Matthew Hayden has called for an overhaul of Australia’s Twenty20 team, claiming selectors must follow the same ruthless approach as two decades ago to regenerate the side.
The post-mortem of Australia’s World Cup exit continued on Tuesday, with chief selector George Bailey defending several calls including the one to drop Mitchell Starc against Afghanistan.
Australia do not play another T20 until August, and selectors will first turn their eye to a one-day World Cup and Test Championship.
But for Hayden, significant changes must be made.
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The former opening batsman pointed to the shock axing of Steve and Mark Waugh from ODIs in 2002 as a model, which came just years after the 1999 success.
Matthew Wade and Aaron Finch headline the names unlikely to be there come the 2024 T20 World Cup, but nine of Australia’s 15-man squad were aged over 30.
“There has to be some freshness,” Hayden said. “One of the great strengths of Australian cricket has been its ability to be able to recognise when to make that gear change into a different playing roster.
“A little bit like Mark Waugh giving way to someone like myself after World Cup campaigns, it’s always been quite ruthless in preparing for the next World Cup.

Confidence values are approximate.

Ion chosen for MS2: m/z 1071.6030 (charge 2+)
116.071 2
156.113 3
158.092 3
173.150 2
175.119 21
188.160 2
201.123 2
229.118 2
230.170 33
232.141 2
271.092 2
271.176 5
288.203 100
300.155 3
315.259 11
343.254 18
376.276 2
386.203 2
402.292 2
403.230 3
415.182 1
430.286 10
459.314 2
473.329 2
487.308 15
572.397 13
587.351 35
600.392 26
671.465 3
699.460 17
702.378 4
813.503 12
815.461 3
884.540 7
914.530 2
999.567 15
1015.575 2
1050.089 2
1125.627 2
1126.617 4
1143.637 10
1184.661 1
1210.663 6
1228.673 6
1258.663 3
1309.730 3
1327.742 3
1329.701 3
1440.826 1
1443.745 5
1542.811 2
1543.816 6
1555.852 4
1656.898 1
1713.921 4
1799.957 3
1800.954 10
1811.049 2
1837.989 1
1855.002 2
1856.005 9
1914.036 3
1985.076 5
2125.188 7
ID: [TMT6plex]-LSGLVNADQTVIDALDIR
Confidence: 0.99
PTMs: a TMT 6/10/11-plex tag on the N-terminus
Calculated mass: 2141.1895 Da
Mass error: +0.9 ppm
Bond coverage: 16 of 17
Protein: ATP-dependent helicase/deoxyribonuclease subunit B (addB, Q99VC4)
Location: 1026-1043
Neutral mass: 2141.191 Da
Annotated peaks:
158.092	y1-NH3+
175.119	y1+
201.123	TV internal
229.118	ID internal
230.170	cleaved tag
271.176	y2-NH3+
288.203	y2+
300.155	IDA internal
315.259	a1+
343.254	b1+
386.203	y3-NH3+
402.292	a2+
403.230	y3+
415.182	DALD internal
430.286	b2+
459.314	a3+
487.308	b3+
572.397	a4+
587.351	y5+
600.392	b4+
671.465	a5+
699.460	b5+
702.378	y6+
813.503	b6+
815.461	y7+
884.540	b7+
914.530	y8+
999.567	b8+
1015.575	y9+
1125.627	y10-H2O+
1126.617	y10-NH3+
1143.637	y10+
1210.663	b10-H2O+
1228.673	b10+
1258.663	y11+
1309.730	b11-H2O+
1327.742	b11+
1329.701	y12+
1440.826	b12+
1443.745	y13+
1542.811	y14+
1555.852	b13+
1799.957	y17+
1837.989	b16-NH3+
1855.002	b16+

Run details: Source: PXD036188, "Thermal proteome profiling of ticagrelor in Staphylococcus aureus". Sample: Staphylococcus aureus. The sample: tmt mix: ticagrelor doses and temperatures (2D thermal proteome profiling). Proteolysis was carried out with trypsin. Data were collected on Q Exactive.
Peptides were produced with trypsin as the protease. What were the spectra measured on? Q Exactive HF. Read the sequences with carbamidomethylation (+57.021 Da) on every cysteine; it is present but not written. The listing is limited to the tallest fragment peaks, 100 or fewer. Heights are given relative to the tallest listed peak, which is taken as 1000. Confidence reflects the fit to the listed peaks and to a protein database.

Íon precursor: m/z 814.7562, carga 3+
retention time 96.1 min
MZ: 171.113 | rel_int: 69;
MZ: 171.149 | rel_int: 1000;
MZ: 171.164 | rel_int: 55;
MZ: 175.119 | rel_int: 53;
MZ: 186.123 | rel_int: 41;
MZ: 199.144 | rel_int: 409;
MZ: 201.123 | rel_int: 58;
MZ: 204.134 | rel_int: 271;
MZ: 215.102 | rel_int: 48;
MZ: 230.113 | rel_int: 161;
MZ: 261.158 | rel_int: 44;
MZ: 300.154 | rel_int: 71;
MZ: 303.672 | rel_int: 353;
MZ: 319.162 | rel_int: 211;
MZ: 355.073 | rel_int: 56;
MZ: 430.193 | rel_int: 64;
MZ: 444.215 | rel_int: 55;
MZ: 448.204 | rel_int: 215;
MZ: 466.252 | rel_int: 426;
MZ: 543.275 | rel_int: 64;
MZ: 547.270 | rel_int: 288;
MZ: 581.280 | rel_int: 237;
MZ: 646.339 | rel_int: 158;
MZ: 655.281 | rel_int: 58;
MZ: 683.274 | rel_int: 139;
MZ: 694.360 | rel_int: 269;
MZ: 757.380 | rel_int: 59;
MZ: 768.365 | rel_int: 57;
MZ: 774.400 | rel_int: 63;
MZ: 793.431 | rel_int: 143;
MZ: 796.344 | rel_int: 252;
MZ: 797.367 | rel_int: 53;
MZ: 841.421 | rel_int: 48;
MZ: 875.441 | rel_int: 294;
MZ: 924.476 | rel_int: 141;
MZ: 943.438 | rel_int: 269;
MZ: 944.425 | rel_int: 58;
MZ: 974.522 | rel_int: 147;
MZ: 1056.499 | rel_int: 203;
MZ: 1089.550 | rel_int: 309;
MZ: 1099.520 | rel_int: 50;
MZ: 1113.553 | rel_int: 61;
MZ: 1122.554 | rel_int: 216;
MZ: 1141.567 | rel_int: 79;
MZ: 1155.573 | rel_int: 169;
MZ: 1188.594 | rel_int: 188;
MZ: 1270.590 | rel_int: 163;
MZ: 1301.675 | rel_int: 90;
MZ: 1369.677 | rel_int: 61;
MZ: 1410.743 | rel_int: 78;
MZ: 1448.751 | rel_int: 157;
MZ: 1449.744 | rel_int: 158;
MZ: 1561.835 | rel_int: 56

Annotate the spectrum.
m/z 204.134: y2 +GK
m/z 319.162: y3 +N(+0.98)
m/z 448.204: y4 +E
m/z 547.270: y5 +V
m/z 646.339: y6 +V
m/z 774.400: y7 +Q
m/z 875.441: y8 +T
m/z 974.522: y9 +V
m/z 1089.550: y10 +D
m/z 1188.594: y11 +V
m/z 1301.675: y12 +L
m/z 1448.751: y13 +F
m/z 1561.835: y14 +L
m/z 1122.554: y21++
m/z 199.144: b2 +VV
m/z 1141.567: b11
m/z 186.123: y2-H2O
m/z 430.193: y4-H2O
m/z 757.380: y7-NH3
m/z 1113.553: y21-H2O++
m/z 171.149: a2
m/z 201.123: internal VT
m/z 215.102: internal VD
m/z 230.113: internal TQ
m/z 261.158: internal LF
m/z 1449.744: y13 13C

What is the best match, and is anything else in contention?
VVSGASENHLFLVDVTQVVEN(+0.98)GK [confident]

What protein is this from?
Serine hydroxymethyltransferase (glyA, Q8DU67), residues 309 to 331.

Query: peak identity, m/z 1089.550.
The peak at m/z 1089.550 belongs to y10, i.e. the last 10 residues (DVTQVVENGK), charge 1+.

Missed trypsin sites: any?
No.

“They are the premium events that everyone across the world plans for. And Australia unfortunately just didn’t get it right.”
Hayden is still part of this World Cup as Pakistan’s batting coach, but on Tuesday added to the chorus of confusion over Australia’s decision to drop Starc in the last group game.
“Strategically not playing Mitchell Starc, our premium bowler, ahead of that game was really significant as well,” Hayden said.
His comments came as Bailey defended the move, arguing Australia’s need to win big meant they planned on bowling Pat Cummins and Josh Hazlewood for longer up front.
He reasoned Australia therefore needed the depth bowling of Kane Richardson, with Cameron Green bowling middle overs while replacing the injured Finch.
Bailey and coach Andrew McDonald have since copped strong criticism, with Shane Watson going as far as to say they deserved to be put under the microscope.
“Every time an Australian team goes into a major series or tournament … the expectations are very high,” Bailey said.
“We’re disappointed we’re not taking part from this point on in the semis.
“Specifically to Starcy … It was a tactical decision, it was a match-up decision.
“People can make of that what they will. And they are.”
Bailey also denied he and coaches had needlessly tinkered with the team in the lead-up to the tournament.
He also defended Finch playing through as captain, reasoning he became Australia’s anchor as he averaged 53.5 with the bat.
“I thought he played well and has bought himself time (to decide his future),” Bailey said.
“People were judging the batsmanship and not the overall leadership and captaincy package and the disruption that would have caused if you shifted.”